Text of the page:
AIDS Advocates Gather in Kunming
First Meeting of Asian Community for AIDS Treatment and Advocacy
July 2005—Frika Iskandar, 23, formerly a field manager with the Spiritia Foundation in Indonesia, knows from her own experience what it’s like to cope with a diagnosis of HIV. That knowledge helps her to communicate with and provide support to others who are facing the harsh reality of HIV/AIDS in a country with limited resources and few trained healthcare workers.
The first ACATA meeting brought together AIDS advocates from across Asia, including, from Viet Nam (left to right) Jeanne D'Arc Troung of Ho Chi Minh City and Nguyen This Diu and Duong Truong Thuy of Hanoi. (Photo: Wang Hau)
But the Spiritia Foundation is also an advocacy organization and in order to be effective its passionate young advocates need a high level of knowledge of treatment, prevention, and policy issues. “How can we explain all this information?” asks Iskandar. “How do we get the government to hear the community?”
To help build the skills of AIDS advocates in the region, TREAT Asia has established the Asian Community for AIDS Treatment and Advocacy (ACATA). The first meeting of the Community took place in Kunming, China, on 14 October. Eleven advocates from NGOs in China, Indonesia, Malaysia, and Viet Nam attended the intensive full-day workshop.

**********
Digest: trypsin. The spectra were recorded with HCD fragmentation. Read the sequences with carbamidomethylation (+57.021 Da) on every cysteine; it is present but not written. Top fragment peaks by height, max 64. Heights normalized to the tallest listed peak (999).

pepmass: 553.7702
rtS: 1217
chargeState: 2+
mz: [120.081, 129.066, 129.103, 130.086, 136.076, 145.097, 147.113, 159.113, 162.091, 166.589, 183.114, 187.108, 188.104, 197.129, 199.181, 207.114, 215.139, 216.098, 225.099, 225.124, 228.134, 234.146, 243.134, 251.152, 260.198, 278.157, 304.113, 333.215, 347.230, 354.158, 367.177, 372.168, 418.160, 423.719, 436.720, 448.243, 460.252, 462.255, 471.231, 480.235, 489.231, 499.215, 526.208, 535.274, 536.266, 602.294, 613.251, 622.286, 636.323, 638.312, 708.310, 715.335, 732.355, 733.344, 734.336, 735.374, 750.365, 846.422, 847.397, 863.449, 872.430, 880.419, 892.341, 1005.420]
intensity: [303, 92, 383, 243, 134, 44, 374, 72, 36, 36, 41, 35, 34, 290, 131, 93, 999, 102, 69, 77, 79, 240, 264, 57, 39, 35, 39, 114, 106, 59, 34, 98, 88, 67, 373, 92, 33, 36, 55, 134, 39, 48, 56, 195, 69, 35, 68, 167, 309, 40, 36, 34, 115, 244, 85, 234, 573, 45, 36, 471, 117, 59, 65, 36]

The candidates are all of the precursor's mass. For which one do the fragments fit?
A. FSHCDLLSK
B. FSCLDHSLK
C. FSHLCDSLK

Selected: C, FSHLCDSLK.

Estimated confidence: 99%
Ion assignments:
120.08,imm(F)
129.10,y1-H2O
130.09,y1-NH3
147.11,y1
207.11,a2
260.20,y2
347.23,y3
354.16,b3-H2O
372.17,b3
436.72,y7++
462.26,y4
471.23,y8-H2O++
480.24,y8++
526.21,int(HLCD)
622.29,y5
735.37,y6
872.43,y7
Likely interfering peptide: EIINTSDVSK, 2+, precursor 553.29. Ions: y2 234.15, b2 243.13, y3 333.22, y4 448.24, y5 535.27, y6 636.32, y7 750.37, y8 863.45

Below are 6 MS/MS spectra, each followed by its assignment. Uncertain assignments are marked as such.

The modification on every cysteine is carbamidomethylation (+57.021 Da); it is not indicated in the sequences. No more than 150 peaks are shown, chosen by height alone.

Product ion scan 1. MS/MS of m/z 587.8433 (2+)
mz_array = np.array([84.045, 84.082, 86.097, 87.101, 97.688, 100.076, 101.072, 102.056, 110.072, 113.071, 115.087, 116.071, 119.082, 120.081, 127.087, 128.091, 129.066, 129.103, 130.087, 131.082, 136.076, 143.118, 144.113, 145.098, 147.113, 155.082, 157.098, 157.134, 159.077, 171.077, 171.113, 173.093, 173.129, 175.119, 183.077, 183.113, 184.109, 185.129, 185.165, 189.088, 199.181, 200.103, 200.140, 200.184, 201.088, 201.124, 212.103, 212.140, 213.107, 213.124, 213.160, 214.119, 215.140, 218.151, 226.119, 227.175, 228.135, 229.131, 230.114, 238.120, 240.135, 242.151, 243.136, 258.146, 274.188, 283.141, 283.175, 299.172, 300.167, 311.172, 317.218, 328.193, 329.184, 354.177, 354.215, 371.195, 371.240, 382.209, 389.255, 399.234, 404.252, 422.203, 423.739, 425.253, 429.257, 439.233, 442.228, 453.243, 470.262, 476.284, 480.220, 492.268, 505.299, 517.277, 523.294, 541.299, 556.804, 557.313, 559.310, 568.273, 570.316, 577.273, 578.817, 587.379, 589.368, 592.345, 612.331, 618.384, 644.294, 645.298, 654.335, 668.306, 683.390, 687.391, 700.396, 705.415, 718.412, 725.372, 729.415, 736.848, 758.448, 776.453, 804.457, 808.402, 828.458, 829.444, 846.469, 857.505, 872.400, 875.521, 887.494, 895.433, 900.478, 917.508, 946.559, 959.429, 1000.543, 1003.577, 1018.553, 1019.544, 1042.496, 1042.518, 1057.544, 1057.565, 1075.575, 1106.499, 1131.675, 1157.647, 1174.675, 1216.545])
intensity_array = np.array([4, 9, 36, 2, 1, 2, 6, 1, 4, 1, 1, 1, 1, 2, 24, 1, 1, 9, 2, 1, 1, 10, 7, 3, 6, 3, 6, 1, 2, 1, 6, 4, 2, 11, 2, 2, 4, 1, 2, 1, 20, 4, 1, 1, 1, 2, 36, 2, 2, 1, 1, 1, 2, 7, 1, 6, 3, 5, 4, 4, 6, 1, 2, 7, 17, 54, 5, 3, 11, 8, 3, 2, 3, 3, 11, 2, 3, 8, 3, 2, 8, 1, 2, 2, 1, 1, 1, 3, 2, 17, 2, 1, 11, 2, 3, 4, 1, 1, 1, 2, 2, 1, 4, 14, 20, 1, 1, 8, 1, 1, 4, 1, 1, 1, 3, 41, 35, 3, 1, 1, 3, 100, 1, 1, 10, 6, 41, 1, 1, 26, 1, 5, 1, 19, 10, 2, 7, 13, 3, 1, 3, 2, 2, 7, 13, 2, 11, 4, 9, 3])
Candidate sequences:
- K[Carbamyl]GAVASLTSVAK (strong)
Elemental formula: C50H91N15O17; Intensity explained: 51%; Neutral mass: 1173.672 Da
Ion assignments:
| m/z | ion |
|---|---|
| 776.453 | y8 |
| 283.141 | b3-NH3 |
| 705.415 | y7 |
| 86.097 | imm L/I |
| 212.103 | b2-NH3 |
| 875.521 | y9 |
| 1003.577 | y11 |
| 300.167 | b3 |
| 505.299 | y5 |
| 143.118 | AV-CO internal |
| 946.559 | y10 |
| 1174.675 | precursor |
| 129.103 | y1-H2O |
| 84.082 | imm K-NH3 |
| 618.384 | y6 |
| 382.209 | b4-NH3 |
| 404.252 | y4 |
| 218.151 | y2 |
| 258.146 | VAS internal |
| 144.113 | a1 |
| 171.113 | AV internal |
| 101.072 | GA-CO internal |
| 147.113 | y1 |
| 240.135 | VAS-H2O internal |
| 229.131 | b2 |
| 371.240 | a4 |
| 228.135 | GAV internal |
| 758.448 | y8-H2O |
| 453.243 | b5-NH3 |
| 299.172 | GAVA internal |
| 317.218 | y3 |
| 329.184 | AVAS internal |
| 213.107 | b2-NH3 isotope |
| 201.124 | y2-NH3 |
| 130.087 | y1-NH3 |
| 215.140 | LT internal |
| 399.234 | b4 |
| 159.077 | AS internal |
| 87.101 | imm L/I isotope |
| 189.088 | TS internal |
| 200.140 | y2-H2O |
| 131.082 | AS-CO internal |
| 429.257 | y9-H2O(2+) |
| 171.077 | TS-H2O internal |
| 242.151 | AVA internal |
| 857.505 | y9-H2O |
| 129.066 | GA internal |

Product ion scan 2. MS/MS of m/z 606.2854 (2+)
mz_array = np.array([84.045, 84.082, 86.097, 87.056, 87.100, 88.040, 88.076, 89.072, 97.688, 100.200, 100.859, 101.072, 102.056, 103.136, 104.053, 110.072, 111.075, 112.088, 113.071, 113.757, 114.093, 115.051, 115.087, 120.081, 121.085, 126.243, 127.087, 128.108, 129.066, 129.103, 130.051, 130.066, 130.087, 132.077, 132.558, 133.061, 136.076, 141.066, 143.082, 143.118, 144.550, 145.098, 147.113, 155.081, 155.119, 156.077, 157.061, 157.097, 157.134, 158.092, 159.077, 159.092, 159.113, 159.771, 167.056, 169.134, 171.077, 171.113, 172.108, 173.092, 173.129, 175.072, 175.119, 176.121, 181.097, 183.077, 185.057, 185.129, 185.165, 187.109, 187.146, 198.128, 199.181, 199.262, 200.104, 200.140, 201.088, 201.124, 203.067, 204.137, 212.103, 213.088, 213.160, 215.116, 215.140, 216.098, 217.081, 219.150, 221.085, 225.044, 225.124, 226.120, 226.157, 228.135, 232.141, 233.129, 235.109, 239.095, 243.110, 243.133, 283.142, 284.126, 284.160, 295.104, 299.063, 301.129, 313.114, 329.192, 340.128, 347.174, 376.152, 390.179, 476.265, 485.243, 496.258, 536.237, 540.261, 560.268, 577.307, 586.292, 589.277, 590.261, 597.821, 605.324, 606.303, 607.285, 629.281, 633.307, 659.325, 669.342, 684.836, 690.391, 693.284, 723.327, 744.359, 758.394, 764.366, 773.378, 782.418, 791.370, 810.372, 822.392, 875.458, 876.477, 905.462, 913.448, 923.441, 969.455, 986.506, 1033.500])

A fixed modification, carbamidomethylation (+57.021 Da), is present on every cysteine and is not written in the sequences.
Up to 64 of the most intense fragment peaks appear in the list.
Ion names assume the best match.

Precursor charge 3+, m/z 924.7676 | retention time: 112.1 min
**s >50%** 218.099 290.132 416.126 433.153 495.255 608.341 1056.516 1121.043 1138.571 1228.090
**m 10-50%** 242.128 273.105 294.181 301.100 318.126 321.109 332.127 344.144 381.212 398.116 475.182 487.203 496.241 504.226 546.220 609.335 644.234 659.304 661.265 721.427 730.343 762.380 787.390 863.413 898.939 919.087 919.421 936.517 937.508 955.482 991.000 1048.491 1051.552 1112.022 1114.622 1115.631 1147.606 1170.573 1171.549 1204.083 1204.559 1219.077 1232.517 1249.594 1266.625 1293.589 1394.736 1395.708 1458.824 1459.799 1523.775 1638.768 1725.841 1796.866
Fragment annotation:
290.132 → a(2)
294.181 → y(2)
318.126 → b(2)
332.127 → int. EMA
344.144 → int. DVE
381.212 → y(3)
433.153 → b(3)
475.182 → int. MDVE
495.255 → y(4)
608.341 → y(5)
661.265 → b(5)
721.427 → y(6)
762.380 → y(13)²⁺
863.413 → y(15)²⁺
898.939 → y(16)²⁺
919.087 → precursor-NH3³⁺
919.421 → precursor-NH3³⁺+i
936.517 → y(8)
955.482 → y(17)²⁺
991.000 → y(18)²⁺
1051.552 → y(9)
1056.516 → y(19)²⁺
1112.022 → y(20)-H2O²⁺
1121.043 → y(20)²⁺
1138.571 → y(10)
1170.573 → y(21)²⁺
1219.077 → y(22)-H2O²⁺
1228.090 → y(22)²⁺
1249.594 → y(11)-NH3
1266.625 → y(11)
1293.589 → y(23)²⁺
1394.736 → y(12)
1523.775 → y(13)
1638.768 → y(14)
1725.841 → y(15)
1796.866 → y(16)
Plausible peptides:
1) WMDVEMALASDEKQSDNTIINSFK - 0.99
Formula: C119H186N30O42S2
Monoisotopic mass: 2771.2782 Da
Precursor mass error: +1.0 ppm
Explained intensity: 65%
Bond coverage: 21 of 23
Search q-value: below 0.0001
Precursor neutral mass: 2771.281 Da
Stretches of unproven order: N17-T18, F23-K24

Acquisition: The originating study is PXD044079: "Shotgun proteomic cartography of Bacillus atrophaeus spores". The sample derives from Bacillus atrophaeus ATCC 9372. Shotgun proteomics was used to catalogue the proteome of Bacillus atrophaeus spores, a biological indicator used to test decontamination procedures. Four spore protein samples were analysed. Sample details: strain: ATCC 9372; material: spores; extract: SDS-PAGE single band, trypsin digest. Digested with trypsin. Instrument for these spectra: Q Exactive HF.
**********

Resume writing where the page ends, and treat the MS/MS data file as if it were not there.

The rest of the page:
Participants learned about the biology of HIV and the principles of treatment from Kevin Frost, vice president for global initiatives at amfAR and director of TREAT Asia. Drs. Adeeba Kamarulzaman of the University of Malaya Medical Center (UMMC) in Kuala Lumpur and Rosanna Ditangco of the Research Institute for Tropical Medicine (RITM) in Manila discussed antiretroviral therapies and opportunistic infections respectively. Rowena Capistrano of RITM and Joselyn Pang of UMMC, both data managers for the TREAT Asia HIV Observational Database, made a joint presentation on the importance of adherence and adherence counseling. Participants also shared treatment literacy materials and discussed ways to improve them in a discussion led by amfAR staff members Jennifer Ho and Stan Wong.
ACATA will also help bridge the gap between community advocates and the medical/healthcare communities in their home countries. By bringing the Community together with the TREAT Asia network, advocates are able to interact with and learn from healthcare professionals, researchers, government health officials, and representatives from NGOs throughout the region.
ACATA is supported in part by a grant from the Positive Action Foundation.